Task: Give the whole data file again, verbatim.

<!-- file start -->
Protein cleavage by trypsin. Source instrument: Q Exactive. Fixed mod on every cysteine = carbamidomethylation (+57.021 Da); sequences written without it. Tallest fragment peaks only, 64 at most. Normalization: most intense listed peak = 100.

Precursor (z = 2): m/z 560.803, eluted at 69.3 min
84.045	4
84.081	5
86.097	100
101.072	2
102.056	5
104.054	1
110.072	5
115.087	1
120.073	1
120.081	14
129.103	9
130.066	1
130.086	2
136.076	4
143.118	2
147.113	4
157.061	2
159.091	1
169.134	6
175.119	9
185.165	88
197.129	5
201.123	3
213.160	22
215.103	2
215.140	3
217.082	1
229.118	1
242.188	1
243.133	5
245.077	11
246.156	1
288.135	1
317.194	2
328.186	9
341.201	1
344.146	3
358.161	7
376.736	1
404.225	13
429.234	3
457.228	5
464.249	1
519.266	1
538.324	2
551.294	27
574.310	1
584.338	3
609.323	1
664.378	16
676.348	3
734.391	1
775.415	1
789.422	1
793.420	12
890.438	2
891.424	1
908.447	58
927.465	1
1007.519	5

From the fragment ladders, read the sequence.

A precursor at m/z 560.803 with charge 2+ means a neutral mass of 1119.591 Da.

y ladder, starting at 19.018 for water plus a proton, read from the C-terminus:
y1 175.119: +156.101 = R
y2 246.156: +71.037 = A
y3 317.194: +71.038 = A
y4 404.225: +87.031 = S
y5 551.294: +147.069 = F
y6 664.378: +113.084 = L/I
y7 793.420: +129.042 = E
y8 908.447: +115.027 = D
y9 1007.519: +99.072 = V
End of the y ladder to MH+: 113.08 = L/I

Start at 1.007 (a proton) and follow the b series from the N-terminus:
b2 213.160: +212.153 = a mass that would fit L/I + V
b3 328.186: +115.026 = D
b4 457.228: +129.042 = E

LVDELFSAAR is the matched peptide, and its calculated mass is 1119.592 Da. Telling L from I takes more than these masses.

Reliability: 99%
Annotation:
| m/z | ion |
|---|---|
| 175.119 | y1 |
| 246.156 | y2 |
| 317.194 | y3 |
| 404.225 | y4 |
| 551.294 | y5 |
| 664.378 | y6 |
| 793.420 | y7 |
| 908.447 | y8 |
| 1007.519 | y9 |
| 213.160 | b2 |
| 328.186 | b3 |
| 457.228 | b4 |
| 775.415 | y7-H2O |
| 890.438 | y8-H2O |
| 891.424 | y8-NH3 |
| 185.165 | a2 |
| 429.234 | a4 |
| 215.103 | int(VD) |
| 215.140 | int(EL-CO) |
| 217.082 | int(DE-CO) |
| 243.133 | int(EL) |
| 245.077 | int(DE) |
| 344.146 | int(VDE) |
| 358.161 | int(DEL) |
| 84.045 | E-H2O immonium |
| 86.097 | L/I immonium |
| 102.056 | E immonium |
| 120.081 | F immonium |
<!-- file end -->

Protein cleavage by trypsin. Source instrument: Q Exactive. Fixed mod on every cysteine = carbamidomethylation (+57.021 Da); sequences written without it. Tallest fragment peaks only, 64 at most. Normalization: most intense listed peak = 100.

Precursor (z = 2): m/z 560.803, eluted at 69.3 min
84.045	4
84.081	5
86.097	100
101.072	2
102.056	5
104.054	1
110.072	5
115.087	1
120.073	1
120.081	14
129.103	9
130.066	1
130.086	2
136.076	4
143.118	2
147.113	4
157.061	2
159.091	1
169.134	6
175.119	9
185.165	88
197.129	5
201.123	3
213.160	22
215.103	2
215.140	3
217.082	1
229.118	1
242.188	1
243.133	5
245.077	11
246.156	1
288.135	1
317.194	2
328.186	9
341.201	1
344.146	3
358.161	7
376.736	1
404.225	13
429.234	3
457.228	5
464.249	1
519.266	1
538.324	2
551.294	27
574.310	1
584.338	3
609.323	1
664.378	16
676.348	3
734.391	1
775.415	1
789.422	1
793.420	12
890.438	2
891.424	1
908.447	58
927.465	1
1007.519	5

From the fragment ladders, read the sequence.

A precursor at m/z 560.803 with charge 2+ means a neutral mass of 1119.591 Da.

y ladder, starting at 19.018 for water plus a proton, read from the C-terminus:
y1 175.119: +156.101 = R
y2 246.156: +71.037 = A
y3 317.194: +71.038 = A
y4 404.225: +87.031 = S
y5 551.294: +147.069 = F
y6 664.378: +113.084 = L/I
y7 793.420: +129.042 = E
y8 908.447: +115.027 = D
y9 1007.519: +99.072 = V
End of the y ladder to MH+: 113.08 = L/I

Start at 1.007 (a proton) and follow the b series from the N-terminus:
b2 213.160: +212.153 = a mass that would fit L/I + V
b3 328.186: +115.026 = D
b4 457.228: +129.042 = E

LVDELFSAAR is the matched peptide, and its calculated mass is 1119.592 Da. Telling L from I takes more than these masses.

Reliability: 99%
Annotation:
| m/z | ion |
|---|---|
| 175.119 | y1 |
| 246.156 | y2 |
| 317.194 | y3 |
| 404.225 | y4 |
| 551.294 | y5 |
| 664.378 | y6 |
| 793.420 | y7 |
| 908.447 | y8 |
| 1007.519 | y9 |
| 213.160 | b2 |
| 328.186 | b3 |
| 457.228 | b4 |
| 775.415 | y7-H2O |
| 890.438 | y8-H2O |
| 891.424 | y8-NH3 |
| 185.165 | a2 |
| 429.234 | a4 |
| 215.103 | int(VD) |
| 215.140 | int(EL-CO) |
| 217.082 | int(DE-CO) |
| 243.133 | int(EL) |
| 245.077 | int(DE) |
| 344.146 | int(VDE) |
| 358.161 | int(DEL) |
| 84.045 | E-H2O immonium |
| 86.097 | L/I immonium |
| 102.056 | E immonium |
| 120.081 | F immonium |